Peter Branson

Dear Jane

('Emma', BBC TH, Sundays, October, 2009)

TV confection, alchemy reversed,

transports the latest eighteenth century

direct to living rooms, at least in part,

the vital beat of third estate as yet

unseen or heard. They flit about like wraiths,

withdrawing tinct of pisspot, adding peace

of mind, wage slaves for fourteen hours a day

with no employment law, mere charity

betwixt them and the compost heap. Who boils

your handkerchiefs and blooded rags, cleans up

the steaming horseshit of your enterprise,

no mention in your books? All balls - and yet,

goose-feather irony, the mating game

your speciality, you’re bloody good!


'Ye are many - they are few.' ('The Mask of Anarchy', 1819)

Faint whiff’s ingrained, odour of old folk’s home,

no matter how discreet your chambermaid.

Do servants hum who pass invisibly

or leave an atmosphere where they have cleaned?

And what of cows and sheep that stink the streets,

the all pervading reek of working horse?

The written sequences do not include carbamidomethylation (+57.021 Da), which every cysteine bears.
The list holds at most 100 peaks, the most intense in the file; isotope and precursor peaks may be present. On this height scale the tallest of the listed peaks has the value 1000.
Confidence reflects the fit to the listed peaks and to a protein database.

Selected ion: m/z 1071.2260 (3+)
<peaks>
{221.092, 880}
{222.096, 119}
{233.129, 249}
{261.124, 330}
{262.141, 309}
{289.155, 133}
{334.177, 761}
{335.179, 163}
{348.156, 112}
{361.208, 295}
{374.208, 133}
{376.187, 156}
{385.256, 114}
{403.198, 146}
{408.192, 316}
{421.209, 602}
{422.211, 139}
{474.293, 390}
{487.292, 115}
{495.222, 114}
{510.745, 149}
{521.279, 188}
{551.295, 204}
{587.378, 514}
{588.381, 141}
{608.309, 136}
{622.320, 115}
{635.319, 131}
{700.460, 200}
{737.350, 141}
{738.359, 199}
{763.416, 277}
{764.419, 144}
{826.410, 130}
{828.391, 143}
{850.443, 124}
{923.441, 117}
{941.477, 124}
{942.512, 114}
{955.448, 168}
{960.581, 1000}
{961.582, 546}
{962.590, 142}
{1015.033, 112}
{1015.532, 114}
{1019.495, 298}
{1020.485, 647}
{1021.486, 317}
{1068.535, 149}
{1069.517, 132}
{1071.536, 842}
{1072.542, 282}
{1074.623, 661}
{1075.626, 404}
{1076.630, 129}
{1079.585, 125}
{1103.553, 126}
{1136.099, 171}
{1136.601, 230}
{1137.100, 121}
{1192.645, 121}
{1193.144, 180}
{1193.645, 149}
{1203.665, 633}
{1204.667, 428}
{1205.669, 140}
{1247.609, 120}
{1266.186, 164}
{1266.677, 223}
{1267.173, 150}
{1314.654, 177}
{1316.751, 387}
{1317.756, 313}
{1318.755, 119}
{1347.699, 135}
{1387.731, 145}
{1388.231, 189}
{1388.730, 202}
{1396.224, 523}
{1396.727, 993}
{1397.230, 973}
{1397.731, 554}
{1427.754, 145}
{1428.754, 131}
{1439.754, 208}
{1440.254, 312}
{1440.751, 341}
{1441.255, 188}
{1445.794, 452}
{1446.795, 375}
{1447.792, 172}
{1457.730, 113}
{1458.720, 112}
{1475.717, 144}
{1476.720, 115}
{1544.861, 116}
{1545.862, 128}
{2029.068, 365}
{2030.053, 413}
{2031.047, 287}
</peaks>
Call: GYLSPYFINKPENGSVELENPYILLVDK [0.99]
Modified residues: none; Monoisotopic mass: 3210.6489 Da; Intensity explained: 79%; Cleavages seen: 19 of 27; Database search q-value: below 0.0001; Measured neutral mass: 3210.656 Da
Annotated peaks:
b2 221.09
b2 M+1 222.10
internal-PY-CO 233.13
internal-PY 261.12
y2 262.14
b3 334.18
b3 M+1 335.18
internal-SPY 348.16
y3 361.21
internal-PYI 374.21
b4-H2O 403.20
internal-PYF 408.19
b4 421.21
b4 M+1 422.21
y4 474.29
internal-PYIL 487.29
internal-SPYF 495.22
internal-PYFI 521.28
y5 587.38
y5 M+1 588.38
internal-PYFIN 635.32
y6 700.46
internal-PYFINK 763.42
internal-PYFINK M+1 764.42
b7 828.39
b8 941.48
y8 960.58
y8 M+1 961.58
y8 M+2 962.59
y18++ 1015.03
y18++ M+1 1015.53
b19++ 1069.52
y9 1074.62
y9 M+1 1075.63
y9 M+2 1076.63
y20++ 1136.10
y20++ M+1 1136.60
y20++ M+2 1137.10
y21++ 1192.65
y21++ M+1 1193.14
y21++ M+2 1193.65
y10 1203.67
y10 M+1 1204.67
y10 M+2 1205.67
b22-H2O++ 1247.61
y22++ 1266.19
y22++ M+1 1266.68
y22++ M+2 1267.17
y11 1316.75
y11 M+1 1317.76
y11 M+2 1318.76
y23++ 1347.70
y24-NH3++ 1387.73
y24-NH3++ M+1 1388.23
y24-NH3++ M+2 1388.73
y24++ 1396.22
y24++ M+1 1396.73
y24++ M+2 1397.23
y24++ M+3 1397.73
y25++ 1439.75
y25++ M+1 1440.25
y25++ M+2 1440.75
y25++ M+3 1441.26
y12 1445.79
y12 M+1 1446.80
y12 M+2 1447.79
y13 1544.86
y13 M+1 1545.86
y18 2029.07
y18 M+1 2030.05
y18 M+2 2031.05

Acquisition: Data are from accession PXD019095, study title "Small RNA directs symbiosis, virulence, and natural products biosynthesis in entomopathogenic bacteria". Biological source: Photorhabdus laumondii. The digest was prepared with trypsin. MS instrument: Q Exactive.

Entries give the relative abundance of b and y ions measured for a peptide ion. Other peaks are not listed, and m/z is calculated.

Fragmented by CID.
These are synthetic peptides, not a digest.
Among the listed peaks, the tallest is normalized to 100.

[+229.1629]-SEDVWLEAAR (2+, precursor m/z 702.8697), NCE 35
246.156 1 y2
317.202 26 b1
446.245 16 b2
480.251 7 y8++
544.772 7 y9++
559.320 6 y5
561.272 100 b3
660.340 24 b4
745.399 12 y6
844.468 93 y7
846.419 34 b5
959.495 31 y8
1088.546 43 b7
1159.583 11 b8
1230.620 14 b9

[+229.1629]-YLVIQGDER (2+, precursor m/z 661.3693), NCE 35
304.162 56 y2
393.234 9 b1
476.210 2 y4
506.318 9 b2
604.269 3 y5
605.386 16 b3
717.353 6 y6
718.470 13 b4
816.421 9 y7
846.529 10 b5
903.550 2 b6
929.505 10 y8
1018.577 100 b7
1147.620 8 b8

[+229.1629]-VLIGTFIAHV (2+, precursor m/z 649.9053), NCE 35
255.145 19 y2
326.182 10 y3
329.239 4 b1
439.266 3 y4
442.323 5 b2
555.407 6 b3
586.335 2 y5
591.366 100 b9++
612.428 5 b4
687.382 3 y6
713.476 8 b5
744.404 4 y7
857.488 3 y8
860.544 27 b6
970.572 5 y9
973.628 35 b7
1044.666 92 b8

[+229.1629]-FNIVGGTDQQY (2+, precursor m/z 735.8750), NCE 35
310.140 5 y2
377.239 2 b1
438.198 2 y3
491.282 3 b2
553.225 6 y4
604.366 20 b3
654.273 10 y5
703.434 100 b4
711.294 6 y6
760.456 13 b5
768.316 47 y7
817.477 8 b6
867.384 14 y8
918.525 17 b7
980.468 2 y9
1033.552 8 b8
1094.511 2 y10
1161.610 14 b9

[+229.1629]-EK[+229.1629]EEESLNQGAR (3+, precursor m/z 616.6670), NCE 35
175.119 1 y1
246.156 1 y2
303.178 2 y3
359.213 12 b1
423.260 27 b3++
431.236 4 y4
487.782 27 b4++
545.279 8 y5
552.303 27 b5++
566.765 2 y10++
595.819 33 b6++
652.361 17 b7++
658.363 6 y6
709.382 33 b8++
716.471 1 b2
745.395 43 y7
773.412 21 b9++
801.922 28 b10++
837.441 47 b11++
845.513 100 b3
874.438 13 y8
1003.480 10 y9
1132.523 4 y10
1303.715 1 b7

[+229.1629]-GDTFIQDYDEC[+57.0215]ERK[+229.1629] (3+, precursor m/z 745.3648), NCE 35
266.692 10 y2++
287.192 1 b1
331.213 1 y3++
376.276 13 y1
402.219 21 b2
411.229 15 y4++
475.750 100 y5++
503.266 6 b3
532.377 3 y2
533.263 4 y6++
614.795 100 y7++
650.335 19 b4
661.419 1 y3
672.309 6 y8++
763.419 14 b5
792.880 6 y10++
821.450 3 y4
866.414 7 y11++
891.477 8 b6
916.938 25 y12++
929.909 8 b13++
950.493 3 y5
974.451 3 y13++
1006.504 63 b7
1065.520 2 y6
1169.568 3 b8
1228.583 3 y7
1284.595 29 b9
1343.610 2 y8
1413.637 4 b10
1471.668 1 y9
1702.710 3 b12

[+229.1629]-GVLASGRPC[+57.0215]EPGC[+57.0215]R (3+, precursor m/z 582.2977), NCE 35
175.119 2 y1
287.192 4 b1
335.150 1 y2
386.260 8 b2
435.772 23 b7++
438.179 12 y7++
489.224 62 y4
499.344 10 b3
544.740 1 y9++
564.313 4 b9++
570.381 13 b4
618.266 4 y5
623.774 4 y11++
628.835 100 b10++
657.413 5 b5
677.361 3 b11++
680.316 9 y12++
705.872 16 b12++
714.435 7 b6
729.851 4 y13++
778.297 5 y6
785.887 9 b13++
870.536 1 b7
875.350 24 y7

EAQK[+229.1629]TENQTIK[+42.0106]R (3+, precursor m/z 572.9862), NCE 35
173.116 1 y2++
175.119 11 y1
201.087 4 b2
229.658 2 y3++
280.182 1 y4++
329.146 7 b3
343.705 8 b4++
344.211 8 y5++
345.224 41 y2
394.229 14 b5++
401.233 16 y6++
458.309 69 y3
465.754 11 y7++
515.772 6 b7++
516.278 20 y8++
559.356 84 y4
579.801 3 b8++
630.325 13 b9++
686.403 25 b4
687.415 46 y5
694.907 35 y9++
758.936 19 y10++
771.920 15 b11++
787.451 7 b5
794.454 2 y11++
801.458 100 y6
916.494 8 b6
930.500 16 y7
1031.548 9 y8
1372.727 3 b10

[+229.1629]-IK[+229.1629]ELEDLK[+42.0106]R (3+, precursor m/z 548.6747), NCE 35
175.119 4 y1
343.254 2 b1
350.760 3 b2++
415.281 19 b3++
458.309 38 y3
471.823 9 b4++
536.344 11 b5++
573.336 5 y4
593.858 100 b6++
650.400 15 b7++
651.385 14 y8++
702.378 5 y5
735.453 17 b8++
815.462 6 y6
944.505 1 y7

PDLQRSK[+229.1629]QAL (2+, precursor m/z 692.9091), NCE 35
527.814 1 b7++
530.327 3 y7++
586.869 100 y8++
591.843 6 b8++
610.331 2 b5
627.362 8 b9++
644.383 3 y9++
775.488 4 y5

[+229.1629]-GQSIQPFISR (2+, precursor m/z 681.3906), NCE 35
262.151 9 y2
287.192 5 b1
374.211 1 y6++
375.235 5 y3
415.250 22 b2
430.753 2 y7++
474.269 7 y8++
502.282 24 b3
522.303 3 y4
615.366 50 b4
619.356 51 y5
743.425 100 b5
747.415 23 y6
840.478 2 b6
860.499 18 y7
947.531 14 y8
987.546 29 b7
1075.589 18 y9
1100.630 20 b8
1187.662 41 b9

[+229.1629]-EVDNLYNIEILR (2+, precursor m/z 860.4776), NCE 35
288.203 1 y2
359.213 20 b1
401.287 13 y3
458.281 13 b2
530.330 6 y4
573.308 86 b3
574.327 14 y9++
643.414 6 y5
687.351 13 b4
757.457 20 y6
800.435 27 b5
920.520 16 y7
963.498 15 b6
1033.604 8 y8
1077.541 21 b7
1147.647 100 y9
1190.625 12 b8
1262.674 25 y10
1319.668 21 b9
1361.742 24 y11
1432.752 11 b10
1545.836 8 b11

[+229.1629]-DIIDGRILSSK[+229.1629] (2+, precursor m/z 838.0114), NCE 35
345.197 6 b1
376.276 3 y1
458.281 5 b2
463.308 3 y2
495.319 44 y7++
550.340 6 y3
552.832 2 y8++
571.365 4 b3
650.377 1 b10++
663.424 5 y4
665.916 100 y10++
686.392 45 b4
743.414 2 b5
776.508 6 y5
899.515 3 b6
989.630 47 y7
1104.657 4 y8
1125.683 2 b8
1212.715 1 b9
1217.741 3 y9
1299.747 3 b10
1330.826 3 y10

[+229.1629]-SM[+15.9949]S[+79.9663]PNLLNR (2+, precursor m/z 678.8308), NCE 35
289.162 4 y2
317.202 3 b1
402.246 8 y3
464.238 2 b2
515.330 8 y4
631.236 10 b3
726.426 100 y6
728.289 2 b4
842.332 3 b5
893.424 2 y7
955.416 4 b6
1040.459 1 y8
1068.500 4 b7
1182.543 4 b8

Stench of their waste gets everywhere; it coats

the shoe, infuses hem of petticoat.

No sense inside your muse of commonwealth,

seen, heard or smelt; gardener or gamekeeper,

wagoner, herdsman, bailiff, cut-purse, whore.

By hall and manor, church, assembly rooms,

taste of equality chokes on the breeze,

freedom and sisterhood, the guillotine.

Peter Branson © 2009

Is Anybody Listening?

Bar one or two who make the media

occasionally, the Laureate and such,

lite bites wheeled out on National Poetry Day

to entertain us with a verse or two,

they tell us no one’s bothered any more,

except the writers and the editors

of small press magazines nobody sees

and universities peddling degrees.

School stuff’s reprised, nostalgia playing tricks:

“I haven’t read a poem since of course.”

Then there’s performance nights, the Poems ‘n’


where everybody rhymes but no one  heeds,

like messages in bottles we’ve flung out

into a cold and lonely universe.

Peter Branson © 2009